Fill your garden with Valentine’s Day colors -

Forget the dozen roses that will be faded and wilted in days. Instead, thrill your gardening Valentine with one or a dozen red, pink, or white blooming flowers and shrubs. For this romantic holiday, give flowers that will bloom throughout the summer — or even for years to come.
If plants are in short supply, consider ordering a bouquet of seed packets for colorful flowers. For Valentine colors, choose cosmos, hollyhock, Jupiter’s beard, larkspur, zinnia, and whirling butterfly. With a bit of planning, perhaps you can place an order for Lady Jane tulip bulbs.

Your choices could include packets of seeds, small plants, or even a gift certificate for a spring gardening shopping spree. Choose your blooms from these desert-garden-friendly annuals, perennials, shrubs, and bulbs!

Cherry sage (Salvia greggii) may be budding in February — if we had warm January days. This small shrub is available in a rainbow of flower colors, including red, pink, salmon, and purple. For holiday flair, choose Hot Lips sage, which blooms white with bright red on the “lips” of the flowers. In addition, this spring-blooming perennial is a favorite of hummingbirds — especially since its early blooming habit provides nectar for the first ravenous arrivals. Another early spring bloomer that attracts arriving hummingbirds is red yucca (Hesperaloe parviflora). This false yucca has been bred by Mountain States Wholesale Nursery to provide not only traditional coral-pink blooms (called red for reasons unknown to me), but also red blooms (Brakelights), watermelon-red blooms (Sandia Glow), maroon flowers (Desert Dusk), and pinkish-orange flowers (Desert Flamenco).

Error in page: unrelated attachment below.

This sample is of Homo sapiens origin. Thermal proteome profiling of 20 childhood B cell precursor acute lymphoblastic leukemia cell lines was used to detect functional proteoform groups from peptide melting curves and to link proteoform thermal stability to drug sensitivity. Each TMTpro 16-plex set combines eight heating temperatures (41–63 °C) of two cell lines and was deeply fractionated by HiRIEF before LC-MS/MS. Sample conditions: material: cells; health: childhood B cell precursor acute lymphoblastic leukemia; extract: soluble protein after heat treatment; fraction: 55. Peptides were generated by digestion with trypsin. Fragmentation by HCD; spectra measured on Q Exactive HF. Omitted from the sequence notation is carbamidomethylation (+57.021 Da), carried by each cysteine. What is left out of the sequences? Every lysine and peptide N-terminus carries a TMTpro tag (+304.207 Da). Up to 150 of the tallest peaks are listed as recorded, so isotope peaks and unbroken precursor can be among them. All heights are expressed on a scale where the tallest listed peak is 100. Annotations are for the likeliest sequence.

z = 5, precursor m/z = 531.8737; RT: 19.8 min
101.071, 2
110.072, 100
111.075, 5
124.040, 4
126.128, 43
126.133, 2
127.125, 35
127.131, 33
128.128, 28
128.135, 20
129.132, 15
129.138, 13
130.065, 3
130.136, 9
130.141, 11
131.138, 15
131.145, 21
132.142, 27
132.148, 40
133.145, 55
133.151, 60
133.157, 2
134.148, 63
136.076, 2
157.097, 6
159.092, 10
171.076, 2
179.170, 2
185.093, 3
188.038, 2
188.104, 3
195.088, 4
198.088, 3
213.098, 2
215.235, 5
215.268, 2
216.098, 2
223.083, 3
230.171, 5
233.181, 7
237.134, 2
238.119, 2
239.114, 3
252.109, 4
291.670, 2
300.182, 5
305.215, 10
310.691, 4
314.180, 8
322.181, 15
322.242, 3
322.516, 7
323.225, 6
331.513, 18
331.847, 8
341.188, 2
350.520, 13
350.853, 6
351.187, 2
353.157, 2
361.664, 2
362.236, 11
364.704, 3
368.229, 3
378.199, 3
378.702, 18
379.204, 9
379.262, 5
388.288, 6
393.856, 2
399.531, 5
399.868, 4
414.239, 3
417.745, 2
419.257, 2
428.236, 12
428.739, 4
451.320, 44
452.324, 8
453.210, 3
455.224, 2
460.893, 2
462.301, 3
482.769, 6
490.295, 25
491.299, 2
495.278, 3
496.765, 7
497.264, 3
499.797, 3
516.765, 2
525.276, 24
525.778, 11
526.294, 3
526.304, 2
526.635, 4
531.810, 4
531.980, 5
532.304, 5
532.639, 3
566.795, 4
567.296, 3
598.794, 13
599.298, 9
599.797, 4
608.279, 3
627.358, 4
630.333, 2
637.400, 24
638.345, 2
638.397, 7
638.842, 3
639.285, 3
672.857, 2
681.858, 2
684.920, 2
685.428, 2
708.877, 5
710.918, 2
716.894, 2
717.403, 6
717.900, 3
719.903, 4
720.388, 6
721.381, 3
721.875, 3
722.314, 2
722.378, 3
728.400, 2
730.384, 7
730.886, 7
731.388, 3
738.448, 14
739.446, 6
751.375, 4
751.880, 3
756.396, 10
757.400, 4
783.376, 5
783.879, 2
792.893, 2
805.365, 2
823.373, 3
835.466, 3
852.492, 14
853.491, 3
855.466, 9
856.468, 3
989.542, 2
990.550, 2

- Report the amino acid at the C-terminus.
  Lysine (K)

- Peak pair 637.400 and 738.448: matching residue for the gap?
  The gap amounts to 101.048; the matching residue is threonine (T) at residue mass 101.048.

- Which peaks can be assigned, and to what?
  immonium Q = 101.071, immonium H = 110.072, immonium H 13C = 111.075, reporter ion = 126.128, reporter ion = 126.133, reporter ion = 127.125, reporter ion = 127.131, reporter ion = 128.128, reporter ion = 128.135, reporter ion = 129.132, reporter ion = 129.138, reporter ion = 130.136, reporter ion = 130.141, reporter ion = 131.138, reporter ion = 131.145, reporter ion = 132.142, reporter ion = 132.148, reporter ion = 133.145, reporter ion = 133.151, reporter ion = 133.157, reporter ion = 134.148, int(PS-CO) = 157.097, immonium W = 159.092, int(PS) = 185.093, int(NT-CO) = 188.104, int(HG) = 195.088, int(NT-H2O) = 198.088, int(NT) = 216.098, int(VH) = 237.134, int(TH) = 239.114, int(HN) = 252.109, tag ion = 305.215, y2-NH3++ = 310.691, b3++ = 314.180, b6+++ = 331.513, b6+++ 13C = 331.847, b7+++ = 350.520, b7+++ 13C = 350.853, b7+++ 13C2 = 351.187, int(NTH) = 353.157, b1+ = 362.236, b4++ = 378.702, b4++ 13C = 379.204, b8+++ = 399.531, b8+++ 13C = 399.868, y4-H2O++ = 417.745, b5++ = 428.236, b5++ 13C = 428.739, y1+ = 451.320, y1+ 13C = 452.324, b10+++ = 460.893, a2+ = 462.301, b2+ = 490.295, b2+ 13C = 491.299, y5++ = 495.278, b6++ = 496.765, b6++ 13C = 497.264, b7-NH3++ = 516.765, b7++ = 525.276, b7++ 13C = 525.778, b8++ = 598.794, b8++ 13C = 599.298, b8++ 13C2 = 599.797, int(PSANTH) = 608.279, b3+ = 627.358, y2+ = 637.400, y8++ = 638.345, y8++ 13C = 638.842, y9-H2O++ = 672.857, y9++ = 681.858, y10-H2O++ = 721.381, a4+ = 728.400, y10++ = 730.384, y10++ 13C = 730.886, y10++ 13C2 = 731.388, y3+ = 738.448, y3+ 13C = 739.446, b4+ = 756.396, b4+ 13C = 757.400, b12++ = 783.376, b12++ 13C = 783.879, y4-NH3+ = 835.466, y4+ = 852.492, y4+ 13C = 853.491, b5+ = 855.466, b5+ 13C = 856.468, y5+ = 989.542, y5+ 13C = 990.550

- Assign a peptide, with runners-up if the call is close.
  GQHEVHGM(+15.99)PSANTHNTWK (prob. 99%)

The delicate flowers of pink fairy duster (Calliandra eriophylla) shrubs remind me of mimosa blossoms. This dainty shrub with fine leaves and decorative seed pods is extremely drought tolerant, though it needs a warm spot on the south or west side to survive our winters. It attracts bees and butterflies.

A gardener can have blooms from March through July with various species of penstemon, which attract hummingbirds. The earliest blooming penstemon is the pink Parry’s penstemon (Penstemon parryi). Very quickly the stately coral-colored superb penstemon (Penstemon superbus) lives up to its name with dozens of bloom spikes reaching for the sun. As the season progresses, firecracker penstemon (Penstemon eatoni) shoots up red spikes. Penstemons can be grown from seeds.

Large drifts of whirling butterfly (Gaura lindheimeri) have flowers in pink or white on the tips of graceful arching stems that sway in the mildest breeze. While this native perennial appears delicate, it’s tough as steel. Gaura grows in most soils, tolerates low water, and thrives in full sun. Packets of seeds are easily ordered by mail or found in local garden stores.

Jupiter’s beard (Centranthus ruber) has rose-pink bunches of star-shaped flowers in rounded clusters. This bushy perennial hugs the ground in the flower garden throughout the winter, then becomes a long-blooming powerhouse in spring. As soon as we have a few warm days, its stems stretch up rapidly with flowers to entice bees and butterflies. Jupiter’s beard grows easily from seed and is often available in packets by mail or in local garden stores.